I let a few more days pass than usual between blog posts, in the interest of giving readers a chance to respond to the poll attached to the previous post. Not being a professional pollster by any stretch of the imagination, I am left to wonder whether the way I set the poll up, or the range of answer options I provided, was entirely useful. For instance, over the past 5 days, the blog has been visited some 1000 times, and the total votes were, at the end of the poll period, 20. Since the poll mechanism is completely anonymous, I was in fact a little surprised at the apparently ‘low’ number of votes (though I must confess I have no real idea whether that number of votes, given the context, is ‘low’, ‘high’, or ‘average’. I wonder if some readers declined to answer the poll because they were unsure, or had no idea what to answer – – thus having a poll answer selection of ‘Don’t Know‘ might have been helpful. I’ll leave it to readers to let me know in that regard, if they feel like doing so.
It was fun to do a poll nonetheless, and I thank those of you that voted and the one reader, Don, who opted to comment as well. So, now that the poll is done, it seems that a slight majority thought the ‘up’ brace type was structurally the best, with a second large contingent backing the ‘X’ brace arrangement. Both ‘down’ and ‘it makes no difference’ received but a couple of votes each.
I find it a bit odd, to tell the truth, as I look around New England at the braced gates and doors I come across, that there is such a variety of brace forms used. One would think, upon seeing such variance, that the builders of these gates were not entirely sure which way to go about bracing their structures. Even if one was to presume that the makers of the gates had no idea whatsoever about how a triangulated hinged structure like a fence gate should be braced, one would imagine that, just based upon chance alone, one would observe roughly equal appearances of the ‘up’, ‘down’, and ‘X’ -form varieties, however such is not the case. From my observations, and they are hardly extensive or scientific, it would appear that about 70% of the gates and hinged doors I see are built using the ‘down’ brace. And the down brace is, as Don put it in his comment, pretty much the worst method of all:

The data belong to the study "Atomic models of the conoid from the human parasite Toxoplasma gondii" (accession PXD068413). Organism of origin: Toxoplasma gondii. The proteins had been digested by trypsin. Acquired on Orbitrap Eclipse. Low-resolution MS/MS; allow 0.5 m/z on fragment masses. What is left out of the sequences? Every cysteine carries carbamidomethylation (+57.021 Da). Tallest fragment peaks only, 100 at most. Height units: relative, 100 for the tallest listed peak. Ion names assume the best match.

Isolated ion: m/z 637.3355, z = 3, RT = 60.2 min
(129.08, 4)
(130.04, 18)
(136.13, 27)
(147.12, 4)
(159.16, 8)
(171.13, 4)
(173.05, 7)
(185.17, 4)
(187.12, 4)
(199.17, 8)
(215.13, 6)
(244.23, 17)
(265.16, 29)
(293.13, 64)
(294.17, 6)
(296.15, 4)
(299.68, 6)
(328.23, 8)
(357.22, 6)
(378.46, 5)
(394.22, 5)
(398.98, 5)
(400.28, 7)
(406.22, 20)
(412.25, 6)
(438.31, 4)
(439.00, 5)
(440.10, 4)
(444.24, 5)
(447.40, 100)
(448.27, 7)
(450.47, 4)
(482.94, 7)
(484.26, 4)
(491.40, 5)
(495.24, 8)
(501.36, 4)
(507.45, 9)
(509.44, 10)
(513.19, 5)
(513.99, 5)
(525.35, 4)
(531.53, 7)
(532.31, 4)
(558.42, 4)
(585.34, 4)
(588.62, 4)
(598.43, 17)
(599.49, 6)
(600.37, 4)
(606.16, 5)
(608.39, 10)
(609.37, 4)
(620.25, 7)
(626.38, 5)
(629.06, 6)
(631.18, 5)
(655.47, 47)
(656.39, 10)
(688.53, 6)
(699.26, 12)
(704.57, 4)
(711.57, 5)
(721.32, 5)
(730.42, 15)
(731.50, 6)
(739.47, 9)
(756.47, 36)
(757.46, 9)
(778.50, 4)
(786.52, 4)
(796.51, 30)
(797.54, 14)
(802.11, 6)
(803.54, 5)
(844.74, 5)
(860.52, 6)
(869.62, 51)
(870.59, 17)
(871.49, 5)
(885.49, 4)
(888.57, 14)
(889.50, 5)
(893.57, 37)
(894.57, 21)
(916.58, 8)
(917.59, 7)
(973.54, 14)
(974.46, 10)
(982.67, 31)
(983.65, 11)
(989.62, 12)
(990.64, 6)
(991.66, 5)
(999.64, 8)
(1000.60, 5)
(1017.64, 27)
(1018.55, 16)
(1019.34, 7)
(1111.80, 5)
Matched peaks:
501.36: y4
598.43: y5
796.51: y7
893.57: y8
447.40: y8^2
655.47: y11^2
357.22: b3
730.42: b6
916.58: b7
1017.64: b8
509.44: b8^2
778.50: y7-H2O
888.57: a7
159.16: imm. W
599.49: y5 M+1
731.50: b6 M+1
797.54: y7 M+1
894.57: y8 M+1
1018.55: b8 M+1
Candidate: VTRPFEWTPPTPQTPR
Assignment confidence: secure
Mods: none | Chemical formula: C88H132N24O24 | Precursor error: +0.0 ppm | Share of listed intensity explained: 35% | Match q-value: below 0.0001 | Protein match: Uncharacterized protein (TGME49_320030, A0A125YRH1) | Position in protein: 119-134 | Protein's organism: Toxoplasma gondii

“Building a door or gate other than with the brace stemming up from the hinge side would be seen as a measure of incompetence which I would agree with.“
Sharp-eyed readers who examined the photos a bit more closely, would have observed the typical result of ‘down’ brace construction, namely that the gate will inevitably sag. Here’s a close-up of the cemetery gate:
Note how the space between gate stiles is open at the bottom and non-existent at the top. Notice how the lower end of the brace has become partially separated from the stile. While it is possible that the gatepost itself could be the culprit for the sagging gate (which would be a sign of poor anchoring/bolstering of the post base), a view from further back shows clearly that the gate has sagged and not the posts:
It is apparent that there is rather more space now at the bottom of the door interfaces than when the door was first hung. The craftsmanship of the doors is decent enough, to be sure, however the builder fundamentally didn’t understand how to brace a structure like that. I think such a misunderstanding stems either from a failure to consider how a gate is loaded, or, and altogether more likely, stems from a failure to understand the basic nature of wood as a material. It may also be a misunderstanding, rather than a failure to understand -however at very least it would appear that the builders of gates and doors employing down braces had not spent much time looking at older examples of such construction to note which were the successful designs and which were the failures. And, it may also be said that sometimes people do not understand that what works in one material may not work so well in another, and braces are a very good example of that.